Generic Discount Drug Program Use Increased Over Time

Generic Discount Drug Program Use Increased Over Time
Generic Discount Drug Program Use Increased Over Time

(HealthDay News) — Use of the generic discount drug program (GDDP) for filling prescriptions with generic drugs has increased since its introduction, according to a research letter published online September 22 in JAMA Internal Medicine.

Noting that GDDP uptake was 3.6% in 2007, Song Hee Hong, PhD, from the University of Tennessee Health Science Center in Memphis, and Sunghee H. Tak, PhD, MPH, RN, from the University of Memphis, examined whether uptake of the GDDP increased over time, and whether factors affecting uptake have remained steady over time.

The researchers found that 3,208 of the 13,486 adults who had at least one prescription drug event in 2010 were GDDP users, with a weighted rate ratio of 23.1% for GDDP use. GDDP use was more likely among the elderly, sicker, and uninsured groups, and among people living in rural and central regions of the United States. Across different educational level, income, and racial/ethnic groups, the rate of GDDP use did not differ significantly.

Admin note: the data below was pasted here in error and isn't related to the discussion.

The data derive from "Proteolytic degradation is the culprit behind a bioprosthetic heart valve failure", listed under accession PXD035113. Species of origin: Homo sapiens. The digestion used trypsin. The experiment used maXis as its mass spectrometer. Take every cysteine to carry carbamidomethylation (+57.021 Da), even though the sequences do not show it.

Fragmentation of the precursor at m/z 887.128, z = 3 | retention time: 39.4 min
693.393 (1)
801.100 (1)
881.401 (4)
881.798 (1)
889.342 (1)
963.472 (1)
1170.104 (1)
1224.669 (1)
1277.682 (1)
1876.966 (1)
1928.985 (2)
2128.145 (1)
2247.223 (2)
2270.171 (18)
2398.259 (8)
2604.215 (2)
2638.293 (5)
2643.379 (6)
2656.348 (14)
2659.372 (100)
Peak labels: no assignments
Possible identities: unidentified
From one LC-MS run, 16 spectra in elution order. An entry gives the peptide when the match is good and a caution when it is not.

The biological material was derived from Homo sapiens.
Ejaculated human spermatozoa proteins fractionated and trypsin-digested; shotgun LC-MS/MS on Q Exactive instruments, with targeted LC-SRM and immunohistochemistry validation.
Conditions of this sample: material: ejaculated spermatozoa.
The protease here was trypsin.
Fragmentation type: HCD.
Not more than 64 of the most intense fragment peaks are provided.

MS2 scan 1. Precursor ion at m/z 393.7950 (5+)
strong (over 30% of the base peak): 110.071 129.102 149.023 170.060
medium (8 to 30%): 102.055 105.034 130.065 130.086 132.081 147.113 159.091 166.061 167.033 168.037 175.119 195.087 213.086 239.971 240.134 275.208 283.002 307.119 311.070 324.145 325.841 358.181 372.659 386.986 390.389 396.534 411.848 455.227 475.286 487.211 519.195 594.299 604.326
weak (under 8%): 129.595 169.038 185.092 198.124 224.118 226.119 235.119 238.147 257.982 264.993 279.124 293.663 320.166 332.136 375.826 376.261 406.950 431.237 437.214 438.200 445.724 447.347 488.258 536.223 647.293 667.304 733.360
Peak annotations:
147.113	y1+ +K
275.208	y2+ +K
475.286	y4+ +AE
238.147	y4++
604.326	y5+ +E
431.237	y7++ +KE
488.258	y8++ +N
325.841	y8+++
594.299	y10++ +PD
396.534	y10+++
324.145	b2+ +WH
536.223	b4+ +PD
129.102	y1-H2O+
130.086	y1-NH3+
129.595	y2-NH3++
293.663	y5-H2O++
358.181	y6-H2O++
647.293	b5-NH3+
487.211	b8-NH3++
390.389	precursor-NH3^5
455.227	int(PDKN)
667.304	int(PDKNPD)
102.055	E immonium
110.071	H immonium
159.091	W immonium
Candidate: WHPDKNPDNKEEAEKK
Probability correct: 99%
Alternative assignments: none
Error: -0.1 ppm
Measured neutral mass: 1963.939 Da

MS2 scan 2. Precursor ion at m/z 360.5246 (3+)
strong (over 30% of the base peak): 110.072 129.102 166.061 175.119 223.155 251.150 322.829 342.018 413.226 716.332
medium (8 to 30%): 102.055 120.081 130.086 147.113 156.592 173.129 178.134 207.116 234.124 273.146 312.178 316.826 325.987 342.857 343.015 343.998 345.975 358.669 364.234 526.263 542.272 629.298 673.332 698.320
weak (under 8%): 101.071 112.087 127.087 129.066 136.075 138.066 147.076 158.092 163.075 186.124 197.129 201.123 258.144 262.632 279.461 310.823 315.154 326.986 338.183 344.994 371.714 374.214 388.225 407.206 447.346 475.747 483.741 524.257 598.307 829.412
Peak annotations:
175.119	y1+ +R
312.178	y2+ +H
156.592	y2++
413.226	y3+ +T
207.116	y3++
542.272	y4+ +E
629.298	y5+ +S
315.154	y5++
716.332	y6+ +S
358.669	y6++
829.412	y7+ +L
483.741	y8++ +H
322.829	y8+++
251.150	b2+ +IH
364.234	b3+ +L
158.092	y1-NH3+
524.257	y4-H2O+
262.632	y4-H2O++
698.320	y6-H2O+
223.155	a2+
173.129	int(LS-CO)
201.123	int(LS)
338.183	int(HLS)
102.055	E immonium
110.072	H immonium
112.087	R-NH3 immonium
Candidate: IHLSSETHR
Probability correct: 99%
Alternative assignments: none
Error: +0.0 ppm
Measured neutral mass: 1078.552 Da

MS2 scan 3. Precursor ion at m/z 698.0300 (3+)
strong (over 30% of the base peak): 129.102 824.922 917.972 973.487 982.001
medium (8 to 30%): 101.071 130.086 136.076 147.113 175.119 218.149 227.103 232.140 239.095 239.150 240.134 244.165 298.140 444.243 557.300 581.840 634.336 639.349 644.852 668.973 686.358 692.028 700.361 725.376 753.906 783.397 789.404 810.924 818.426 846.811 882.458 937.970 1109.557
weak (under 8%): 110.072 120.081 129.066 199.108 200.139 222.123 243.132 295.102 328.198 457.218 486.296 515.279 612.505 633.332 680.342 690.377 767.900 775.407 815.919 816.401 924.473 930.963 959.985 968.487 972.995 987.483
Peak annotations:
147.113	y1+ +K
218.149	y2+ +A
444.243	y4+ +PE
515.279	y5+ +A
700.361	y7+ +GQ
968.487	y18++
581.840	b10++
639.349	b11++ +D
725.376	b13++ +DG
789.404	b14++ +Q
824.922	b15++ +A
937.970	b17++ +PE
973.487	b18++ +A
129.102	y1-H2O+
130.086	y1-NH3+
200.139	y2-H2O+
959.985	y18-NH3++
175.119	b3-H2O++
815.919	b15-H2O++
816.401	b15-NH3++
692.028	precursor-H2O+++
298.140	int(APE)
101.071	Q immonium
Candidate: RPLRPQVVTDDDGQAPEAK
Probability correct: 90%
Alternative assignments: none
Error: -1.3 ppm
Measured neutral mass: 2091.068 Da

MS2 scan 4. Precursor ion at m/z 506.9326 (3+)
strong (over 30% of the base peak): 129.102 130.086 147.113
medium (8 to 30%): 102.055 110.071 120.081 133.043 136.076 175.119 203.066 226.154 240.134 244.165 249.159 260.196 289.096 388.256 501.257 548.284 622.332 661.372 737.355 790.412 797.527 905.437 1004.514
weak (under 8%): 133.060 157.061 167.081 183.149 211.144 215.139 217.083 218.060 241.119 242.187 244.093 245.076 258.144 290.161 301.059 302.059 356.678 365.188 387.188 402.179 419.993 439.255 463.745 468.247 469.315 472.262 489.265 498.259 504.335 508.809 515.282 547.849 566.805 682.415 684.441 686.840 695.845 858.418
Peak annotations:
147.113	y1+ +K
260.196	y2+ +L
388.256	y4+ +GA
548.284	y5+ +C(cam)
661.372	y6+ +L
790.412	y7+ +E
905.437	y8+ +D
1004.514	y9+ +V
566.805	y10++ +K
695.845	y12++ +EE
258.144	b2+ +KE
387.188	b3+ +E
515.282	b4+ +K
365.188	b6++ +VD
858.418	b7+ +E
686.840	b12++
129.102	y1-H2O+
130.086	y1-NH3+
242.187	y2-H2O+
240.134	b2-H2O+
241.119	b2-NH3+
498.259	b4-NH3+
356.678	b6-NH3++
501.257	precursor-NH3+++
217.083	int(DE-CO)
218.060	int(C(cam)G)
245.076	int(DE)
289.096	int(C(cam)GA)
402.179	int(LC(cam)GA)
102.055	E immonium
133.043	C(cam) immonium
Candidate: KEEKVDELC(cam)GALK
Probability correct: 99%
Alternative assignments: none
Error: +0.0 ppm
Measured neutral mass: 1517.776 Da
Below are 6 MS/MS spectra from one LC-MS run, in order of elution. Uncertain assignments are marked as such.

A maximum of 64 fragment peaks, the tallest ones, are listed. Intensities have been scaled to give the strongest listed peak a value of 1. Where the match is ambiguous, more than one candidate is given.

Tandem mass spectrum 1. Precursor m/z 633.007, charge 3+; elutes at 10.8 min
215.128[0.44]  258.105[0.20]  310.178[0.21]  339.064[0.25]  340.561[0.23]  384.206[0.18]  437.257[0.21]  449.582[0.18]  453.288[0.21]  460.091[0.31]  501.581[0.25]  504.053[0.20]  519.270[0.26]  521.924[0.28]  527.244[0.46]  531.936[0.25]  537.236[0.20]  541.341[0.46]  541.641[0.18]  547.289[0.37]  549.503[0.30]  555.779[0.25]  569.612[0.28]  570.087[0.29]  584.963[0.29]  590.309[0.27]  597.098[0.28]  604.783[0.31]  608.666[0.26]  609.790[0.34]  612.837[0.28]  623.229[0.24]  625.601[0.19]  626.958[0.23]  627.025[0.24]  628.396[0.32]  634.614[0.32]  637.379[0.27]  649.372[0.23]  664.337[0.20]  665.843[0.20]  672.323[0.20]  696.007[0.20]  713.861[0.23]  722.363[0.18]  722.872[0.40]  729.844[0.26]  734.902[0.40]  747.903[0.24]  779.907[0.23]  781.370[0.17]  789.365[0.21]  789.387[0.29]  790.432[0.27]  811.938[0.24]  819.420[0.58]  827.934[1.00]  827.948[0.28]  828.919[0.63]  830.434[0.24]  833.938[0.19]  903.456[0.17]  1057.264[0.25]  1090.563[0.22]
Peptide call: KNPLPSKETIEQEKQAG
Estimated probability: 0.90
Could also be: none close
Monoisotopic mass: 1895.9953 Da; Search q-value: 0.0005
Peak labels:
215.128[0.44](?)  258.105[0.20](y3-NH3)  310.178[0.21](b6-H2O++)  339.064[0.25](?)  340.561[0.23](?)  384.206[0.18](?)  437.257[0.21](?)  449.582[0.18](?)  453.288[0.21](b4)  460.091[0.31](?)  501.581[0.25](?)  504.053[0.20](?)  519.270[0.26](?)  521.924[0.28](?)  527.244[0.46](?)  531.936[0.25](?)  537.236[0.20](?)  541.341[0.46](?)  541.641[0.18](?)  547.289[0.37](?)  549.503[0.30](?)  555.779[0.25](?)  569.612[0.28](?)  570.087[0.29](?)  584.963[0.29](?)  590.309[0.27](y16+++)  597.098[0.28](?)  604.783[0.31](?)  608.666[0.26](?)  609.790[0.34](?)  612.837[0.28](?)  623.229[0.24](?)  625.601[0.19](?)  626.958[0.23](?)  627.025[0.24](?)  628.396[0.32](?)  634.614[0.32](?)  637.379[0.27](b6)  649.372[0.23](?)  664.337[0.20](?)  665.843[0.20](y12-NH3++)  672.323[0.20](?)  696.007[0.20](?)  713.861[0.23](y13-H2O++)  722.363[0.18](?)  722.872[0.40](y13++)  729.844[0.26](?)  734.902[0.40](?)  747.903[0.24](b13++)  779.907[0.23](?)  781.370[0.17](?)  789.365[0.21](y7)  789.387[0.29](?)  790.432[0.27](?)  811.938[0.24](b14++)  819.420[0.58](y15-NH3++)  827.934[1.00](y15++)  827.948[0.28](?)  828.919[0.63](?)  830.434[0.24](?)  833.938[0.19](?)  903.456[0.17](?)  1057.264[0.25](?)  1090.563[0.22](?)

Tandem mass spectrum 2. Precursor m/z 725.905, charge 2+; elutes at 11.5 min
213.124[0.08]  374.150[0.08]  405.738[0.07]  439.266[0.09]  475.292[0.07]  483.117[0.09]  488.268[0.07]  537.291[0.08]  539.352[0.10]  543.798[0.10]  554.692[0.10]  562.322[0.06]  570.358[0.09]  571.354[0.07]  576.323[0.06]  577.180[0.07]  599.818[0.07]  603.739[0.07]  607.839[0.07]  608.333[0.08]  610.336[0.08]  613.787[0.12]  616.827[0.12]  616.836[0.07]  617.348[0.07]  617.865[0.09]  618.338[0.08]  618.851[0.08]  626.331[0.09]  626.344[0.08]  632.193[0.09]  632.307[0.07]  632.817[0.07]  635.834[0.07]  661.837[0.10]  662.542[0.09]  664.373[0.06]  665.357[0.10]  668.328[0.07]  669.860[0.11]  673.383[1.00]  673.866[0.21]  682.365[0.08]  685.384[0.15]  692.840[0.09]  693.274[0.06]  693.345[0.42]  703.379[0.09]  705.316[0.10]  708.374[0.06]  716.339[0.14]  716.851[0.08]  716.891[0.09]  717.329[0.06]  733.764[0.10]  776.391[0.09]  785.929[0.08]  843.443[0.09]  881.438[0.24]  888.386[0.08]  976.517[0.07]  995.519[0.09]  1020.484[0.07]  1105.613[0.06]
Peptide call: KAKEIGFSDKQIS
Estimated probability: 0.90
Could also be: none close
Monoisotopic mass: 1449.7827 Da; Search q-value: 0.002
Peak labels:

"Use of the GDDP noticeably increased as the program matured," the authors write. "The increase may well be the result of expansion of pharmacy chains offering GDDPs and consumer awareness of the programs."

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